Franklin & Marshall Caps Loans for Middle-Income Students

Worry is widespread that colleges are boxing out middle-income families, who are often referred to as too poor to pay full tuition but too rich to qualify for aid.

Franklin & Marshall College is dealing with that concern by creating a new program that will cap the federal loans it includes in the aid awards of students from middle-income families, the college announced on Thursday.

For the program, Franklin & Marshall is defining “middle income” as students who would qualify for up to $30,000 in its need-based grant aid. That amount of financial need corresponds roughly to a family that makes $100,000 to $160,000 a year, said Daniel G. Lugo, the college’s vice president and dean of admission and financial aid.

Attracting students in that income range, who used to be the “bread and butter” of colleges like Franklin & Marshall, is getting harder, Mr. Lugo said. “This is a national phenomenon for selective private colleges,” he said, “and we haven’t escaped it.”

In recent years, students in that range had been applying at lower rates, Mr. Lugo said. And the college’s yield rate (the share of admitted students who enroll) of students in the group had been lower each year.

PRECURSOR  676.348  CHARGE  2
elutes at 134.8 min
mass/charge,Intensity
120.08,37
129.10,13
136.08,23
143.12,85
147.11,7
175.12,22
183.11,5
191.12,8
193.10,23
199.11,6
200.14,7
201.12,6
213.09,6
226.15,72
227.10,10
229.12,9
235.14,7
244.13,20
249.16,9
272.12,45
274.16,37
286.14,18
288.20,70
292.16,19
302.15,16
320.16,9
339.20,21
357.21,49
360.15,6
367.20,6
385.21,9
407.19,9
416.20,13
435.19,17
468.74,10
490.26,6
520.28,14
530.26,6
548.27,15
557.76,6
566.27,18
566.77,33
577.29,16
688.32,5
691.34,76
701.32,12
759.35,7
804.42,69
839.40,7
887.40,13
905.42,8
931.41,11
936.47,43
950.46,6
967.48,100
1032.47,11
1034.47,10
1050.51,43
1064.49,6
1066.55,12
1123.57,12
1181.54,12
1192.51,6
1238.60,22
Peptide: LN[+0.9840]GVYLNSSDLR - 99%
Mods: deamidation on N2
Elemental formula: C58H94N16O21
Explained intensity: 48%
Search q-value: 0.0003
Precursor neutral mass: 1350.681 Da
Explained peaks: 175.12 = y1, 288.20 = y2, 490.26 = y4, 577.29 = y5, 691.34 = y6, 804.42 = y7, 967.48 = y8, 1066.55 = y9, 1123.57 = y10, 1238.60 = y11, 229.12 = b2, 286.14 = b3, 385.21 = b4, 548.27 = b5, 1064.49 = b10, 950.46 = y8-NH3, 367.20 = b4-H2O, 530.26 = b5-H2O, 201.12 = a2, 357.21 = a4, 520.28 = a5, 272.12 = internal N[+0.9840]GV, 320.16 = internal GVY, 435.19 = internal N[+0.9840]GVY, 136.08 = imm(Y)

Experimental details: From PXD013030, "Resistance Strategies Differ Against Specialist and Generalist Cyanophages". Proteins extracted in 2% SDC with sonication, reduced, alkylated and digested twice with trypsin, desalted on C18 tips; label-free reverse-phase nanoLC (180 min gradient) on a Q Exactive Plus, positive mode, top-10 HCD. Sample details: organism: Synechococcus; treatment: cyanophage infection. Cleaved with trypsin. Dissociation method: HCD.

Franklin & Marshall was unusually frank in its announcement that the program is an experiment designed to help it attract more students from a particular income band—and that the students could still take out more loans than the college packages for them.

The college has already tested the program, which will limit the loans in those students’ packages to a total of $10,000 over four years and replace additional loans with grants, with students who applied under regular decision to its current freshman class. That early test showed positive results: 19 percent of the entering class is middle income, up from 14 percent the year before.

Franklin & Marshall packages only subsidized Stafford loans for any of its students, which would result in a debt at graduation of $19,000, Mr. Lugo said. About 17 percent of the college’s incoming class qualifies for Pell Grants, which tend to go to students whose families make less than $50,000 a year.

For the next two entering classes, Franklin & Marshall will extend its limited loan offer to all qualified students, whether they apply regular or early decision. And the college will retroactively reduce the loans of current freshmen for those who applied early decision.

The college expects the pilot program to cost up to $1.8-million for the next two incoming classes and hopes to raise money to continue it in the future, and possibly offer it to a broader group of students.

Franklin & Marshall is not the first college to announce improvements in its aid for students in a particular slice of the income distribution. Last year the University of California at Berkeley announced that it would cap the parent contribution to its full in-state cost at 15 percent of income for families making $80,000 to $140,000 (tuition was already covered by grants for families making less than that). And dozens of colleges have eliminated or capped loans for some or all of their students.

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